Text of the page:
Friday, July 31, 2009

Senator Christopher Dodd

Senator Christopher Dodd, Senior Senator from the State of Connecticut, and hereditary politician and Senator has announced today that he has prostate cancer and will undergo prostate surgery in early August, in other words, in the next few days. Senator Dodd is 65 years old.

During my cancer treatments in Atlanta, Georgia in 2005, the radiation clinic that treated me was also treating a number of Canadian men for prostate cancer. Apparently using the considerations of age (most prostate sufferers are in advanced years), and prognosis (prostate is often, but not always, a slow moving cancer) Canadian government health care postpones treatment for reasons of economy.

Fortunately, Senator Dodd is in the United States and the new Obama-care health system is not yet in force, so he will get the treatment he needs and age and prognosis will not be considerations of whether he will get the treatment.

Then again, age and prognosis will never matter for him, for he is a member of the elite political class who does not have to live by the same rules and deprivations they visit on us, the hoi polloi

Saturday, July 25, 2009

Your Salary Just Went Down

They raised the minimum wage last night. Your salary just went down.

You were earning Minimum wage + X now you are earning Minimum wage + X - 0.70.

Those people who bring nothing but a breathing body to the work place just got a raise. Those people with no training, no education, no work ethic, no drive; those people who are just barely worth employing at all just got a 9.36% raise. I'll bet you didn't.

But it makes everyone feel good that we are helping those "unfortunates". Those unlucky people in life who couldn't be bothered to actually learn something in school or show up every day at work are somehow more valuable than those of us with a good work ethic.

The truth is, that if you make it too easy, there is no incentive.

Friday, July 24, 2009

If We Don't Act

TV promo: "If we don't act, she won't be covered for her diabetes."

We need coverage for pre-existing conditions. Really? Insurance is a bet. I bet I will be sick. The insurance company bets I won't.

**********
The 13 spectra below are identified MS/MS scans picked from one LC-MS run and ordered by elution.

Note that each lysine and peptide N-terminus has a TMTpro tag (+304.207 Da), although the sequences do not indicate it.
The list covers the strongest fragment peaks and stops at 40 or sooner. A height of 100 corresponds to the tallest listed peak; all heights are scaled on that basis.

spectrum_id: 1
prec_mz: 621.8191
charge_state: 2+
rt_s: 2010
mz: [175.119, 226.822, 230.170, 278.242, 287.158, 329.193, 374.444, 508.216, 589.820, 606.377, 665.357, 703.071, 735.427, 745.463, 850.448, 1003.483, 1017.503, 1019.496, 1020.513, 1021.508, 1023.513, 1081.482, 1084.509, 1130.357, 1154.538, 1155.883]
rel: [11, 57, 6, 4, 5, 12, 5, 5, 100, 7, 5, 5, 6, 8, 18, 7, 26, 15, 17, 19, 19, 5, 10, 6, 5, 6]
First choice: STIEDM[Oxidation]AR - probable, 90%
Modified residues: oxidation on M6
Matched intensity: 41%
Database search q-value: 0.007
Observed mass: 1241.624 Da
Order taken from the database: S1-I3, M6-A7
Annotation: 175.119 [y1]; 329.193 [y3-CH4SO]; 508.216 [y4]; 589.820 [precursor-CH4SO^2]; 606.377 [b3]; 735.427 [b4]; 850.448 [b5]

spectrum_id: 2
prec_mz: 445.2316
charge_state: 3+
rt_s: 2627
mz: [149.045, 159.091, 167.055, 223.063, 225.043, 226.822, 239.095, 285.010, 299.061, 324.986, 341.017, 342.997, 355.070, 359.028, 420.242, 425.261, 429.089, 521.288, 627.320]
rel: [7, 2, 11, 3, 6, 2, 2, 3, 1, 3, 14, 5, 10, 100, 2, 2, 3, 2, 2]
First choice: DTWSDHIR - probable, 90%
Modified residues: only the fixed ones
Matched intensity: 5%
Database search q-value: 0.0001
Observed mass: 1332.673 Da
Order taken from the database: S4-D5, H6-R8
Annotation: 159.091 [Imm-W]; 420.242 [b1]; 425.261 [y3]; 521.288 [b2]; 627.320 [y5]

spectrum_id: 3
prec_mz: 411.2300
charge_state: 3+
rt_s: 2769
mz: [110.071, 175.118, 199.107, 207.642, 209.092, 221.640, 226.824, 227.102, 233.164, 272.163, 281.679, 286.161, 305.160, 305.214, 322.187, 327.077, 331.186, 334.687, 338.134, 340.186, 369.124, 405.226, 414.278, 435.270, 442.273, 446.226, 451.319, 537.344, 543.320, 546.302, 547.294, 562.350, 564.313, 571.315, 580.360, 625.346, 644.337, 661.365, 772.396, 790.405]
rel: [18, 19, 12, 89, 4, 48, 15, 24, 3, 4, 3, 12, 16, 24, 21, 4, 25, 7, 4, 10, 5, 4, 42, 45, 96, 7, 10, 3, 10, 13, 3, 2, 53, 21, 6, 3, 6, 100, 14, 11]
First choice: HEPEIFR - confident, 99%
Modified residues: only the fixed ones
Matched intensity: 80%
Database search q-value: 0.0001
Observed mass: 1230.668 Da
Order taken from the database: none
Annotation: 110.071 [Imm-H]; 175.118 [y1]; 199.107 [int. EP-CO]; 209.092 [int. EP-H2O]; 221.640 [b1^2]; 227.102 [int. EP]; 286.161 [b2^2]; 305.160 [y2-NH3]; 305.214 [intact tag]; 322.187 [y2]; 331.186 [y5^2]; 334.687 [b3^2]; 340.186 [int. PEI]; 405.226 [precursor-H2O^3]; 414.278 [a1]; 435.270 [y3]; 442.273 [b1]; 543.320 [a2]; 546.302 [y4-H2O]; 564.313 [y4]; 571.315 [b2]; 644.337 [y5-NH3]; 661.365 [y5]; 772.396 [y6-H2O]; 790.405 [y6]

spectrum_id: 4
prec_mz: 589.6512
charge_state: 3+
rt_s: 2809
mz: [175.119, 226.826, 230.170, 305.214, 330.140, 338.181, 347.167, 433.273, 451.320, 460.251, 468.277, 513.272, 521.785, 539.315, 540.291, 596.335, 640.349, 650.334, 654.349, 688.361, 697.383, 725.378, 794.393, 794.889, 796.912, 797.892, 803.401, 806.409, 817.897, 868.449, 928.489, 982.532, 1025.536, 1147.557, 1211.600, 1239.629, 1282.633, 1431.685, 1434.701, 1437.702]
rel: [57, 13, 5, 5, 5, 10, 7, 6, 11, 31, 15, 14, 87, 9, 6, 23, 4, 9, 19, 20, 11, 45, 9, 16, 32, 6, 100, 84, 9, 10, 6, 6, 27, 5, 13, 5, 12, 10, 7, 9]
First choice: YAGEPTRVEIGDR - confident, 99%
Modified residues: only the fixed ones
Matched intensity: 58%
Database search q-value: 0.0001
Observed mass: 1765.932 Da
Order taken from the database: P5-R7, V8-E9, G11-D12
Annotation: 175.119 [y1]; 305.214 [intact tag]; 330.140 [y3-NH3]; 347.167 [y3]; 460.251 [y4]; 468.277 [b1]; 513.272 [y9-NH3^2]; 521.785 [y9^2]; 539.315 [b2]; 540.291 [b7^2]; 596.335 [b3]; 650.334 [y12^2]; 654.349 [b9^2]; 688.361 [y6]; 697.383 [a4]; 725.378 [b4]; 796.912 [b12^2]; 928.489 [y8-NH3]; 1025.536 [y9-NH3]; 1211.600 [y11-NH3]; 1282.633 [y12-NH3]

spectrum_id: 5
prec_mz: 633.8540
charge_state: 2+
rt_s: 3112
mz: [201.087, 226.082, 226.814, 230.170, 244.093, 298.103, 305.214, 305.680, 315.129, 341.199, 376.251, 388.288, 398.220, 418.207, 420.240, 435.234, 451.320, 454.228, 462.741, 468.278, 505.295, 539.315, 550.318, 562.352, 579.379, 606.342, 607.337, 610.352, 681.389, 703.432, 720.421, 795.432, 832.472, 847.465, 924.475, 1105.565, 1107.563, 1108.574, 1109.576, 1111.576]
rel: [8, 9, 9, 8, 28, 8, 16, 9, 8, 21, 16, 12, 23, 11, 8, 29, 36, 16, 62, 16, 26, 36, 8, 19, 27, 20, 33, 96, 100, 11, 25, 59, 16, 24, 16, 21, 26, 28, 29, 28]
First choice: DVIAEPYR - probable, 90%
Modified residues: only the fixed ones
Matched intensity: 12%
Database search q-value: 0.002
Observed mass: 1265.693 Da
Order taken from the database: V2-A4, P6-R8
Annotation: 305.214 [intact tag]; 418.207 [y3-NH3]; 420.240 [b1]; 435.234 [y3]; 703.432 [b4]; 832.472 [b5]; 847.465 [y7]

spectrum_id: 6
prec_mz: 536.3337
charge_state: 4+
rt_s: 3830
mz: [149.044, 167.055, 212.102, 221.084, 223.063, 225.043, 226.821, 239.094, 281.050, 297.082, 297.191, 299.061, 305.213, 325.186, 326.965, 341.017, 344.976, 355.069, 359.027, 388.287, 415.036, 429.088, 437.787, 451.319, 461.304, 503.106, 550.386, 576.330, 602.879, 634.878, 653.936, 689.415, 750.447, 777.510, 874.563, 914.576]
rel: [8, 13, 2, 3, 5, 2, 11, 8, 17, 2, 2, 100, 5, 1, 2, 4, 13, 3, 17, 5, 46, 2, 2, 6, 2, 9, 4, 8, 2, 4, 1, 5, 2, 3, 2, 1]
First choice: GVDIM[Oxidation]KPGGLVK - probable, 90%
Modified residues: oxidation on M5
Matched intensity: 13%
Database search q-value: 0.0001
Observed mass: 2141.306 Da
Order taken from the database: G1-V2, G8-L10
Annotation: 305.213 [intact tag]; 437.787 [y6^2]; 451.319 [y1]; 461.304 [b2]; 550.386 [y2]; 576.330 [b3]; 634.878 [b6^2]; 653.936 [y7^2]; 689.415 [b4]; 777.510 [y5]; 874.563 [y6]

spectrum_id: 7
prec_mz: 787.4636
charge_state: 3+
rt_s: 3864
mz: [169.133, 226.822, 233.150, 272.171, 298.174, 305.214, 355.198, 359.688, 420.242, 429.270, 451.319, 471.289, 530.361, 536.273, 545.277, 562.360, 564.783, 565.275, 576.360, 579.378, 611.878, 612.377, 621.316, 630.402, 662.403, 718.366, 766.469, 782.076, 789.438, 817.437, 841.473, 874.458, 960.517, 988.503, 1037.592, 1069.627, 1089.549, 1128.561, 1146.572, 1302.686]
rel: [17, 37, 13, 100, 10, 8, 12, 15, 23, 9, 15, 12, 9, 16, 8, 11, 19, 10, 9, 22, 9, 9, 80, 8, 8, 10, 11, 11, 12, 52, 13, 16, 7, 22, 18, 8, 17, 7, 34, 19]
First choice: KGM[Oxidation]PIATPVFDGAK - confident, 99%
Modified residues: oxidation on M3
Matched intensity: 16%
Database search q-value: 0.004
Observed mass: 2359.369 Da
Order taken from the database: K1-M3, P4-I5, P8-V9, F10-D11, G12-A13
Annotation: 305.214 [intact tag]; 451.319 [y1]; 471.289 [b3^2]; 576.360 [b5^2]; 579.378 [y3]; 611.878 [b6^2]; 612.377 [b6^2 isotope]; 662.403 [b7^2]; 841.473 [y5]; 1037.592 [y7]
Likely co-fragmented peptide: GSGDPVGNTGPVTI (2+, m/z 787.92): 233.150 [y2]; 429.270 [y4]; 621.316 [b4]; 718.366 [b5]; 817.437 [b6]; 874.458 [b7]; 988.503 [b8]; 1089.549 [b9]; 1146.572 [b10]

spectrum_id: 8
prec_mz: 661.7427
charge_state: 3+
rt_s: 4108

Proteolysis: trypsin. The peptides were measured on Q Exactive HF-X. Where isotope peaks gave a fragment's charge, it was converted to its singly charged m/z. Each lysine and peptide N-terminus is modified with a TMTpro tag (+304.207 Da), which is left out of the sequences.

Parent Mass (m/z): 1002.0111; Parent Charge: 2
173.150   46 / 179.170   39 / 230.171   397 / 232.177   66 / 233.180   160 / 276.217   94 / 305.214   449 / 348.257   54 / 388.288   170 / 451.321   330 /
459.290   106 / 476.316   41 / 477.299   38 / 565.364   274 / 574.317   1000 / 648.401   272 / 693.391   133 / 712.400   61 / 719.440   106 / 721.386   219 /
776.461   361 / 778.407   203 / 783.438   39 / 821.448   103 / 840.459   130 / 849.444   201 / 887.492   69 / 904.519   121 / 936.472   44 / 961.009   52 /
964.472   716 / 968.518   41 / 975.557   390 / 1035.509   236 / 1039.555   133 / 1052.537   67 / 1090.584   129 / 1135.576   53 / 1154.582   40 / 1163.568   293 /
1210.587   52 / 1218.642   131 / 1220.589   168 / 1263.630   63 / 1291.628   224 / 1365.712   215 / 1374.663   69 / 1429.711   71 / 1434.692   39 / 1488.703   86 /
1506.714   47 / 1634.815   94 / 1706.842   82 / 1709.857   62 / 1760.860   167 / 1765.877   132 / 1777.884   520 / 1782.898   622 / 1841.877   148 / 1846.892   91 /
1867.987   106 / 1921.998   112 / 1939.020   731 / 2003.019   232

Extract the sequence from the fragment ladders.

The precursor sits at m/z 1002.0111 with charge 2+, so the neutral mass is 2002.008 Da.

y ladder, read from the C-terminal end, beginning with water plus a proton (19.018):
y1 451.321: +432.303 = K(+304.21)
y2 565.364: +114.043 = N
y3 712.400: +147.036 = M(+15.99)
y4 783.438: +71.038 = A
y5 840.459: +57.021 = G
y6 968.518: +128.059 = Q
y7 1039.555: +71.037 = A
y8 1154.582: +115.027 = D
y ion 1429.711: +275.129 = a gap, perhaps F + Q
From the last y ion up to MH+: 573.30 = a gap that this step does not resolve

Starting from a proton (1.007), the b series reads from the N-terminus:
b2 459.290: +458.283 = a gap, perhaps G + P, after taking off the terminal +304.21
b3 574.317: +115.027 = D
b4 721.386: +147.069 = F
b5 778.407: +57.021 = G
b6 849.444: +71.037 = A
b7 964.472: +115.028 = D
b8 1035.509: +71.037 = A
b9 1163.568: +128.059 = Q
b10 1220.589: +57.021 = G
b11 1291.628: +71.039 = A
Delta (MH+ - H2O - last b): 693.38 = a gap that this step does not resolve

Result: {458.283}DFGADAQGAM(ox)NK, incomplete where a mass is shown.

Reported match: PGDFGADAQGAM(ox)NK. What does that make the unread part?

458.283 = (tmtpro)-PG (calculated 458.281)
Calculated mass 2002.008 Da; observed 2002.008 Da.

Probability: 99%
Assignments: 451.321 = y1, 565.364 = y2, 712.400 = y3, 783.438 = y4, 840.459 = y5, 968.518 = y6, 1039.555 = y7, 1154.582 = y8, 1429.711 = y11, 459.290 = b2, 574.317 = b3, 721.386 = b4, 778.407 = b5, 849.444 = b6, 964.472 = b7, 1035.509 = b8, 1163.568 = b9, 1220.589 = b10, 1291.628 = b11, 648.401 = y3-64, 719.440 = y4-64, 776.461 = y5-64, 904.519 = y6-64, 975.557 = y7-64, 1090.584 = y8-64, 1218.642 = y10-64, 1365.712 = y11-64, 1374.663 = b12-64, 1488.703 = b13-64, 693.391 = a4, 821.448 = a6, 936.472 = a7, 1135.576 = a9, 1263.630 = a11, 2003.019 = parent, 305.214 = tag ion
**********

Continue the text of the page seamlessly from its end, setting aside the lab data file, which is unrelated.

Or to put it in a way you might understand: I had an accident in traffic Saturday. Should I be able to go buy insurance now to increase the coverage of the accident I already had? That is what a pre-existing condition really is.


When I indicate my dislike of the changes to our country President Obama is ramrodding through our Congress, there is a standard answer I get - "Well, your boy Bush did {this or that}" with the implication that I like whatever Bush did. As a libertarian, I find little difference in the strong-central-government policies of either man save for the speed and enormity of President Obama's changes. There is another implication - it is that the questioner does find a difference between the two and prefers the strong-central-government of President Obama.

What I do not understand is the trust they have that his accumulation of power in the Oval Office is benign even though the lesser accumulation of President Bush was malignant. Despite decades of every interaction with the federal government being incompetent at best. And despite being those interactions always being uncaring, impersonal, disinterested, aloof and arrogant; somehow they anticipate that this time will be different.

And further, since my interactions with Obama supporters are with the working class, those who get up in the morning and earn a paycheck and not those who professionally rely on the beneficence of others, the only conclusions I can reach are that somehow they expect that:
1) They will increase their condition when they receive the redistribution of someone else's labor;
2) They believe that the government is better able to see to their needs than they themselves are.